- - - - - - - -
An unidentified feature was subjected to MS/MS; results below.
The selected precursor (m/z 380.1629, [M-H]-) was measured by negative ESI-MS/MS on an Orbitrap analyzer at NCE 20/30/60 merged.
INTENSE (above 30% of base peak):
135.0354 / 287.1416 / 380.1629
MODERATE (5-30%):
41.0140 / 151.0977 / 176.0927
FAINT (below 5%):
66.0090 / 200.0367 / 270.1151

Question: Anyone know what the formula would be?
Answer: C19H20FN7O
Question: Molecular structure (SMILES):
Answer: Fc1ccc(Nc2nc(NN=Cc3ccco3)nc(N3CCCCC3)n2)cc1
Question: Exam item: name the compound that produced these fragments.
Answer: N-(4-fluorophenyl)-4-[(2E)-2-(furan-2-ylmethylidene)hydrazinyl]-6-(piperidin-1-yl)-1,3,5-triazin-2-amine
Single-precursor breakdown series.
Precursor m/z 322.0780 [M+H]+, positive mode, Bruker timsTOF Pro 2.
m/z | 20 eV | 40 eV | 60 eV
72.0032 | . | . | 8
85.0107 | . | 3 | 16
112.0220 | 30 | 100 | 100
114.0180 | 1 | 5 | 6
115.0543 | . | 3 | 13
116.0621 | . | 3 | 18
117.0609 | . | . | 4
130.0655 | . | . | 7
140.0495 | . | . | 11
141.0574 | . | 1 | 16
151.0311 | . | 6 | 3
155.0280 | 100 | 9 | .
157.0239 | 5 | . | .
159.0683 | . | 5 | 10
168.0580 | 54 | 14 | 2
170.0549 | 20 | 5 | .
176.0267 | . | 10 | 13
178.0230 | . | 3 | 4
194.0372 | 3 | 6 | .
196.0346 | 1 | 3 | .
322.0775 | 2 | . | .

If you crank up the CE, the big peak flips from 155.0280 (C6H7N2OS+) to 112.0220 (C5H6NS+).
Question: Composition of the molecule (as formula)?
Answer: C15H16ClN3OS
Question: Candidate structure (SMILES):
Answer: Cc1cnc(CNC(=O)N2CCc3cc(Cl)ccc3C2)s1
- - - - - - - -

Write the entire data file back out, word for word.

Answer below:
An unidentified feature was subjected to MS/MS; results below.
The selected precursor (m/z 380.1629, [M-H]-) was measured by negative ESI-MS/MS on an Orbitrap analyzer at NCE 20/30/60 merged.
INTENSE (above 30% of base peak):
135.0354 / 287.1416 / 380.1629
MODERATE (5-30%):
41.0140 / 151.0977 / 176.0927
FAINT (below 5%):
66.0090 / 200.0367 / 270.1151

Question: Anyone know what the formula would be?
Answer: C19H20FN7O
Question: Molecular structure (SMILES):
Answer: Fc1ccc(Nc2nc(NN=Cc3ccco3)nc(N3CCCCC3)n2)cc1
Question: Exam item: name the compound that produced these fragments.
Answer: N-(4-fluorophenyl)-4-[(2E)-2-(furan-2-ylmethylidene)hydrazinyl]-6-(piperidin-1-yl)-1,3,5-triazin-2-amine
Single-precursor breakdown series.
Precursor m/z 322.0780 [M+H]+, positive mode, Bruker timsTOF Pro 2.
m/z | 20 eV | 40 eV | 60 eV
72.0032 | . | . | 8
85.0107 | . | 3 | 16
112.0220 | 30 | 100 | 100
114.0180 | 1 | 5 | 6
115.0543 | . | 3 | 13
116.0621 | . | 3 | 18
117.0609 | . | . | 4
130.0655 | . | . | 7
140.0495 | . | . | 11
141.0574 | . | 1 | 16
151.0311 | . | 6 | 3
155.0280 | 100 | 9 | .
157.0239 | 5 | . | .
159.0683 | . | 5 | 10
168.0580 | 54 | 14 | 2
170.0549 | 20 | 5 | .
176.0267 | . | 10 | 13
178.0230 | . | 3 | 4
194.0372 | 3 | 6 | .
196.0346 | 1 | 3 | .
322.0775 | 2 | . | .

If you crank up the CE, the big peak flips from 155.0280 (C6H7N2OS+) to 112.0220 (C5H6NS+).
Question: Composition of the molecule (as formula)?
Answer: C15H16ClN3OS
Question: Candidate structure (SMILES):
Answer: Cc1cnc(CNC(=O)N2CCc3cc(Cl)ccc3C2)s1